So far, dual-mode homogenization has received attention from a wide range of end users, according to Ms. Archibald, including those involved with food testing, wastewater treatment, and plant pathology.
The smaller the sample, the more critical the homogenizer
Smaller sample volumes and high throughput are recurring trends in homogenization, not only in biology but also in food, materials, and environmental testing. “Until fairly recently, sample sizes ranged from about fifteen milliliters up to a few hundred milliliters, and samples were processed in glass,” notes Reed Barrickman, marketing communications manager at Omni International, Inc. (Kennesaw, GA). The widespread adoption of 2 mL plastic microtubes now enables homogenization and analysis of hundreds of samples per day. Homogenization has become so efficient, in fact, that downstream analysis has become a workflow bottleneck, which according to Mr. Barrickman presents serious workflow and throughput challenges to analytical laboratories.
Omni specializes in multi-sample systems that even in relatively low-volume formats (e.g., the six-sample Omni- Prep rotor-stator homogenizer and the 24-sample Omni Bead Ruptor 24 bead mill) provide a decent level of automation for medium-throughput labs. Omni’s LH-96 model, a high-throughput fully automated system, can rightly be termed the Cadillac of homogenizers. This model handles up to 192 samples in full walk-away mode. With the LH- 96, Omni has introduced a “smart” and familiar Microsoft Windows touchscreen- based interface and an option to interface directly with microtiter plates.
One of the more interesting recent developments in homogenization has been the Ultra Turrax Tube Drive (UTTD) from IKA Works (Wilmington, NC). The system consists of single- use, hermetically sealed tubes, each fitted with a reusable, sterilizable grinding element (a stirrer, glass or stainless steel balls, or a rotor/stator assembly). Special tube designs accommodate homogenization of drugs, plant or animal tissues, and sterile samples, with an option for piercable covers for easy sample withdrawal. Tubes are available in two capacities: 2-15 mL and 15-50 mL.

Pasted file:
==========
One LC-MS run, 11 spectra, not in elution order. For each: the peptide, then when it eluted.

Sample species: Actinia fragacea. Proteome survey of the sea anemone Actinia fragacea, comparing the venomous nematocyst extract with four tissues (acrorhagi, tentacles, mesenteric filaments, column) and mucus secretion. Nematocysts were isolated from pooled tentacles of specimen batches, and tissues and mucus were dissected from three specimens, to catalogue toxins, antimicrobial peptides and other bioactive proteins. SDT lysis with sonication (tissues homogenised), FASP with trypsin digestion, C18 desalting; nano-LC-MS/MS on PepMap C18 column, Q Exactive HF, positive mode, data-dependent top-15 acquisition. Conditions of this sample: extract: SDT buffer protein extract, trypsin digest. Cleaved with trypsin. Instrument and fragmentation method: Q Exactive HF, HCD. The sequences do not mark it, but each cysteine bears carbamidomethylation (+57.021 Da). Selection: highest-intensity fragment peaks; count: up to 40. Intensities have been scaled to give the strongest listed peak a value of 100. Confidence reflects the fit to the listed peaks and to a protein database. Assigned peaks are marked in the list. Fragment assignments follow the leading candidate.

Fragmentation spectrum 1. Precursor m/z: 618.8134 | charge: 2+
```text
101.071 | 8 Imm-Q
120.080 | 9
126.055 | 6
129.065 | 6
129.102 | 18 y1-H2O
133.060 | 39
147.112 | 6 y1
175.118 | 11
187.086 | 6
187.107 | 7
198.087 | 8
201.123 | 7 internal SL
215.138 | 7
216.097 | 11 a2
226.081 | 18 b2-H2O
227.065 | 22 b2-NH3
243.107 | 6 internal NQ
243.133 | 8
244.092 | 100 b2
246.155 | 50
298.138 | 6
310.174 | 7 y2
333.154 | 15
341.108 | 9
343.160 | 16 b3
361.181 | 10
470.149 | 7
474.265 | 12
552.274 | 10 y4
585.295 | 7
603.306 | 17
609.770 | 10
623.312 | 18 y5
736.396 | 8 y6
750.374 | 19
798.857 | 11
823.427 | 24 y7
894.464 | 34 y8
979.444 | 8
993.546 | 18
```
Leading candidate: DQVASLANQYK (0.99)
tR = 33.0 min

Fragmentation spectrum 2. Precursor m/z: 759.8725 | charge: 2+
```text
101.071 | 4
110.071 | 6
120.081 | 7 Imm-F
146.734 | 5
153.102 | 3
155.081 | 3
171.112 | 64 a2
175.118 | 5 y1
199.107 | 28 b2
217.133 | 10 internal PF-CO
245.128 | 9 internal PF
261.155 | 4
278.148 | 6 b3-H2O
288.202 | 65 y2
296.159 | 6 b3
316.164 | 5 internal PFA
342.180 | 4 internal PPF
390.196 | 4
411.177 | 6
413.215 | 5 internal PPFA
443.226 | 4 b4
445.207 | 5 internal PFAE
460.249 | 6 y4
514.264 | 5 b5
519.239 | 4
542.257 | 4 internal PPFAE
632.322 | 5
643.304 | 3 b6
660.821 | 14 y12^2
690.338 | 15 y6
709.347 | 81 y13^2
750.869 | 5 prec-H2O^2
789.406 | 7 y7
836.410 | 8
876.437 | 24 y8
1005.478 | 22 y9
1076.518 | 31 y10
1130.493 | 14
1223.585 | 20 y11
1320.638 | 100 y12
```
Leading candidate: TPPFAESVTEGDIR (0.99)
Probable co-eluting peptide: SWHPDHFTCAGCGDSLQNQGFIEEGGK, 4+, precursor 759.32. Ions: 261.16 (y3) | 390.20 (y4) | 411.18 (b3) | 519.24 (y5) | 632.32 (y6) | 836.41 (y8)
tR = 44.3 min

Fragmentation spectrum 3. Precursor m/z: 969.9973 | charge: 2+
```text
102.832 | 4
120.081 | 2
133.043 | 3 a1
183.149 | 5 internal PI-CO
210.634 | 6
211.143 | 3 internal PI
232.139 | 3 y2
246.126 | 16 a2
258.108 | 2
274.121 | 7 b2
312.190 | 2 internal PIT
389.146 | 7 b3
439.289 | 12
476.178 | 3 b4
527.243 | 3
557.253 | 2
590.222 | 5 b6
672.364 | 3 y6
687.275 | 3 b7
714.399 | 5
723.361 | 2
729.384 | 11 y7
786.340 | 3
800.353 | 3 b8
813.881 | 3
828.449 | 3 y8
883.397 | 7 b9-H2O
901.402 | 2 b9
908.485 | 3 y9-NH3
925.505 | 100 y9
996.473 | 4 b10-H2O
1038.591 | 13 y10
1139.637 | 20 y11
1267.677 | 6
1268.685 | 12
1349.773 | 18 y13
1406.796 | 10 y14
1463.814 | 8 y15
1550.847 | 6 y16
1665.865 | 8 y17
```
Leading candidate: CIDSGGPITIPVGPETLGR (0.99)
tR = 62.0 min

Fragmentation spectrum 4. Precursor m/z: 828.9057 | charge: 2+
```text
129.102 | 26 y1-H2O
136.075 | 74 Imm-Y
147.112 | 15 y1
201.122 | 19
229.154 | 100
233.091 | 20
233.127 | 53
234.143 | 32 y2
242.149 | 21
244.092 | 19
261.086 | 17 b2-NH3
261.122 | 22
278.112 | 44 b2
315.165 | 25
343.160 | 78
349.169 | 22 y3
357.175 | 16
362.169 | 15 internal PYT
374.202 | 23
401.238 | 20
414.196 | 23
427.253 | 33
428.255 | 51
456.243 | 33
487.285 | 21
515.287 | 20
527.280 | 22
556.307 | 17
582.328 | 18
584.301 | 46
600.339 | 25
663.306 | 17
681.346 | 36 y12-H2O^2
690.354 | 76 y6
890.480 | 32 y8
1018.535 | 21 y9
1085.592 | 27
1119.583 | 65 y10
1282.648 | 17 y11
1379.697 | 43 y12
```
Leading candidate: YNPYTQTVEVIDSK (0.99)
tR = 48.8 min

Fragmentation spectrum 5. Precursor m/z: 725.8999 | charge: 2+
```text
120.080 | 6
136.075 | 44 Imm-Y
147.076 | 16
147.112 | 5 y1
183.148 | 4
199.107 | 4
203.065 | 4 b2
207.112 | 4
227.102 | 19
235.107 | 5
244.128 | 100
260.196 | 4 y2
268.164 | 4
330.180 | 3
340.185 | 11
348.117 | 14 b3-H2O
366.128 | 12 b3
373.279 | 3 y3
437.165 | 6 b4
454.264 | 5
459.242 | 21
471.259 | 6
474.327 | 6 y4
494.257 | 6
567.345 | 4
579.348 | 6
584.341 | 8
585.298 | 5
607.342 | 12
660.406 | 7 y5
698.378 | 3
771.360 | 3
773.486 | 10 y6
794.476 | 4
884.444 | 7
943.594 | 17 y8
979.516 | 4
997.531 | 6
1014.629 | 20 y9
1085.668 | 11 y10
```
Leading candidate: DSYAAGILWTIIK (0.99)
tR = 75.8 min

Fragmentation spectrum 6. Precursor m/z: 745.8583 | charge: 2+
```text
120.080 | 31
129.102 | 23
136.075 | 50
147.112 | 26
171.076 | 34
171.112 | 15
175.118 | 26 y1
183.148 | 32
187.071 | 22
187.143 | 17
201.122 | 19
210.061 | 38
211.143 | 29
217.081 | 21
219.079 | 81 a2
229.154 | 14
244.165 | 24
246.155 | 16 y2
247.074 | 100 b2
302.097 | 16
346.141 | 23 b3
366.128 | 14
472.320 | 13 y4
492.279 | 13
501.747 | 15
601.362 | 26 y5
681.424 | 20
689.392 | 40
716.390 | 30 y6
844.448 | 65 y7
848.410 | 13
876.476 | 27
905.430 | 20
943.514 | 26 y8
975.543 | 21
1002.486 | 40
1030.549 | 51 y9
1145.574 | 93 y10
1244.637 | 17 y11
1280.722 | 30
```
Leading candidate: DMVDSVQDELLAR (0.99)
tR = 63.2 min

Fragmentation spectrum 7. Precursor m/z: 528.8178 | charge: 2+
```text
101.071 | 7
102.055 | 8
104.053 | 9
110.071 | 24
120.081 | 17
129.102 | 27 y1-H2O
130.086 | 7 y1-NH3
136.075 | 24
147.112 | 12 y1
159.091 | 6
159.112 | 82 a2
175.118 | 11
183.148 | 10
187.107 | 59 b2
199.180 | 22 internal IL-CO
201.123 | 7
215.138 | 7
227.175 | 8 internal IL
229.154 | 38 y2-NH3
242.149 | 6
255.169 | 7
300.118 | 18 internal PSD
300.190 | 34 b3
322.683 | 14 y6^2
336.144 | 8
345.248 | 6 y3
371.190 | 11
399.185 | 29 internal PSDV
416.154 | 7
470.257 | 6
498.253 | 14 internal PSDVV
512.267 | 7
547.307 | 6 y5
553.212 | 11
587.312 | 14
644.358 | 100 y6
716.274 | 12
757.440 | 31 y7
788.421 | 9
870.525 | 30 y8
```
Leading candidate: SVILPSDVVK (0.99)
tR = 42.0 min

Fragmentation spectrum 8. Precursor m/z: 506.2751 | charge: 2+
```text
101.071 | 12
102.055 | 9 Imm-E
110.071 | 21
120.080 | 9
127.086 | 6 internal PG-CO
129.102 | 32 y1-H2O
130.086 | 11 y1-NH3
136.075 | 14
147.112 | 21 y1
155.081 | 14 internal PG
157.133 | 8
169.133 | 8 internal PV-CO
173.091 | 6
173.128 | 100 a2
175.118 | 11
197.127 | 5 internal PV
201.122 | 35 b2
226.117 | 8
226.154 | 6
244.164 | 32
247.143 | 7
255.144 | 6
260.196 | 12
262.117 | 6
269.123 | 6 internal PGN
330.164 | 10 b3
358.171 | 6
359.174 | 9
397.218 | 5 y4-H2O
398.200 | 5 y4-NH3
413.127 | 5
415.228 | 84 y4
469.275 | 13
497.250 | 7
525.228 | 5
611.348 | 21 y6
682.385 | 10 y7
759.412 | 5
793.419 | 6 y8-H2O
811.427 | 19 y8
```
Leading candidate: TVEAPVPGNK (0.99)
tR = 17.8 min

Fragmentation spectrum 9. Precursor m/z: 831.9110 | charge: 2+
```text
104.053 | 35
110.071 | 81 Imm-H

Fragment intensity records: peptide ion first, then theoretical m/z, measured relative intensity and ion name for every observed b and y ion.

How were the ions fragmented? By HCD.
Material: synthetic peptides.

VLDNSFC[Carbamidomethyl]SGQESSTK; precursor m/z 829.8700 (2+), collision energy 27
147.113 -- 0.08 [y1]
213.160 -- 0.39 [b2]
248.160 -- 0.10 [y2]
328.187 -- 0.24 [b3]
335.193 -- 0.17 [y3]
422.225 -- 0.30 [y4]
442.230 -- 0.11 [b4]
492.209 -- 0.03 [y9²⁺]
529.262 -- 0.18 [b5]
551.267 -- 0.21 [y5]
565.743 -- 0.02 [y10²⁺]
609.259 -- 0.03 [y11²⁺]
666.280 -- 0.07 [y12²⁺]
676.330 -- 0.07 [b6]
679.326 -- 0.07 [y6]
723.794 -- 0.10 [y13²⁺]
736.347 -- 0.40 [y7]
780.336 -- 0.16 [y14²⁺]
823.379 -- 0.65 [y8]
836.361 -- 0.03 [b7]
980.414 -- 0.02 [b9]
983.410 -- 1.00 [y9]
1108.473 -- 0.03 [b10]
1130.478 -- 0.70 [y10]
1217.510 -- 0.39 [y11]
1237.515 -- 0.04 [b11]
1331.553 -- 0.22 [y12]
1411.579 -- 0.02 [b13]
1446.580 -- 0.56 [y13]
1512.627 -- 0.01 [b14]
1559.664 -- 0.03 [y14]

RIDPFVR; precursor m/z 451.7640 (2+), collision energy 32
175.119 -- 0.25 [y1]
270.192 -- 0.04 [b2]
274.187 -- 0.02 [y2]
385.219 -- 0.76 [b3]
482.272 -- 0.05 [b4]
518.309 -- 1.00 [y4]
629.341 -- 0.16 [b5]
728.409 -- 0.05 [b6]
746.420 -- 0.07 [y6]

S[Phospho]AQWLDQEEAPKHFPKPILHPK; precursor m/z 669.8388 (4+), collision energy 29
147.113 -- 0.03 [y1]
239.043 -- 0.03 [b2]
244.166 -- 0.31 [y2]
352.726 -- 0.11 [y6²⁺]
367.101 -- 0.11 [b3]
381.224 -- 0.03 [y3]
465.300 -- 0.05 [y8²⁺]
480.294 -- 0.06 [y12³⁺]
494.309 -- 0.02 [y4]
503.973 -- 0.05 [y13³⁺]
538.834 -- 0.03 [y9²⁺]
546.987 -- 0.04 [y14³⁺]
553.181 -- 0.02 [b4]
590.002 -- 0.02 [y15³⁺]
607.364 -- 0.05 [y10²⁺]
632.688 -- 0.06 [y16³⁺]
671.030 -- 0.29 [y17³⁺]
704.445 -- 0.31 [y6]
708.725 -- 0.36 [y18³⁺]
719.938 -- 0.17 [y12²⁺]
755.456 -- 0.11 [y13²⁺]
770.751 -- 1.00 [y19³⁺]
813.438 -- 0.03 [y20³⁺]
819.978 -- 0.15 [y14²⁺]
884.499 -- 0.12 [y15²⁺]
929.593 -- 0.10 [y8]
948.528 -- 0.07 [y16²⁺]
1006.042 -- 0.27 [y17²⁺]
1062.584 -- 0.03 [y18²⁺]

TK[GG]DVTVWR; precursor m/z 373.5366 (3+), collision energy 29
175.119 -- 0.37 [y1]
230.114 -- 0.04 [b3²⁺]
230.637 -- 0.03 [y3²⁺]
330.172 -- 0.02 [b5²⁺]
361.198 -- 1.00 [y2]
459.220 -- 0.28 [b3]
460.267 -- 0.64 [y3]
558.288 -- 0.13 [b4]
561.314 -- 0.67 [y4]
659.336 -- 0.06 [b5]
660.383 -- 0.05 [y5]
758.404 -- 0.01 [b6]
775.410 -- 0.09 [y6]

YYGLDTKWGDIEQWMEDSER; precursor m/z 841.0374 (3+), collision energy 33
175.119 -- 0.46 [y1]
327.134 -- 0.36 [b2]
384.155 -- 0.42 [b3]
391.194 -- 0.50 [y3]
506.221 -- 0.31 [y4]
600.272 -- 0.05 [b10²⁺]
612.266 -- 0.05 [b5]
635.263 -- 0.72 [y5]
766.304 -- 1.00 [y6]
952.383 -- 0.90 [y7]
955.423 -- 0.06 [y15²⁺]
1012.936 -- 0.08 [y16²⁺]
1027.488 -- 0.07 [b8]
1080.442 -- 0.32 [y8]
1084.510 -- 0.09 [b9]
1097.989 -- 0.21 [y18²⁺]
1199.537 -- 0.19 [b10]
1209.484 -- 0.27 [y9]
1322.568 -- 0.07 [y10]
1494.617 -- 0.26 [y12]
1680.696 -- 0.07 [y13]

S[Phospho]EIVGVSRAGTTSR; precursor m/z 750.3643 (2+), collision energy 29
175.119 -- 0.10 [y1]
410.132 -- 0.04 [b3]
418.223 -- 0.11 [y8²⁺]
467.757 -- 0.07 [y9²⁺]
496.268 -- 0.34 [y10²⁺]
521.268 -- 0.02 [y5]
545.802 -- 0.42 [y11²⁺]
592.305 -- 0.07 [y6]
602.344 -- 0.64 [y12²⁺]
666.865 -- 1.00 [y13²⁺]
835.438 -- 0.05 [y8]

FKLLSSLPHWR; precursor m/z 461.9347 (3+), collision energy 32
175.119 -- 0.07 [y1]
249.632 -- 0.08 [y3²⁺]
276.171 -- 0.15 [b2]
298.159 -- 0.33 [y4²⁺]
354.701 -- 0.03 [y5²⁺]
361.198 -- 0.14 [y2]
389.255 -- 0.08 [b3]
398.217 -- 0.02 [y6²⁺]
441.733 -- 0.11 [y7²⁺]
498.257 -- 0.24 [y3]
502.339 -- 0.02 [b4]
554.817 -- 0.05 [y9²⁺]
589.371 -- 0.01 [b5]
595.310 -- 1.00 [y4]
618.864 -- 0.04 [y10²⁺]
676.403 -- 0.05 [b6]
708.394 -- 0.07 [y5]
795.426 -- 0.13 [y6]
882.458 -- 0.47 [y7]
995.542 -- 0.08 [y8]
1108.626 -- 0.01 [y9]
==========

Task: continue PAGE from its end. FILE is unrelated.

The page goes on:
“The UTTD’s disposable tubes eliminate sample vial cleaning and practically reduce cross-contamination to zero,” says Tracy Christian, marketing coordinator at IKA.
The UTTD satisfies two goals of modern homogenization equipment: reproducibility and compressed workflows.
What to look for
“Users should consider what they are trying to homogenize, and how small they need their samples to be,” she tells Lab Manager Magazine. Achieving submicron particle sizes involves either ultrasonic disruption or bead milling. The former is faster but is noisy, tends to heat the sample, and in some instances can alter its chemical characteristics.
According to Ms. Christian, other desirables include:
- easy cleaning of product-contact surfaces
- a low motor noise, since homogenizers are usually located on workbenches in close proximity to operators
- ease of use
- rapid homogenization
- user control over homogenization parameters through a familiar digital display
- low heat generation, which is particularly important for labile tissue samples
- a programmable library of methods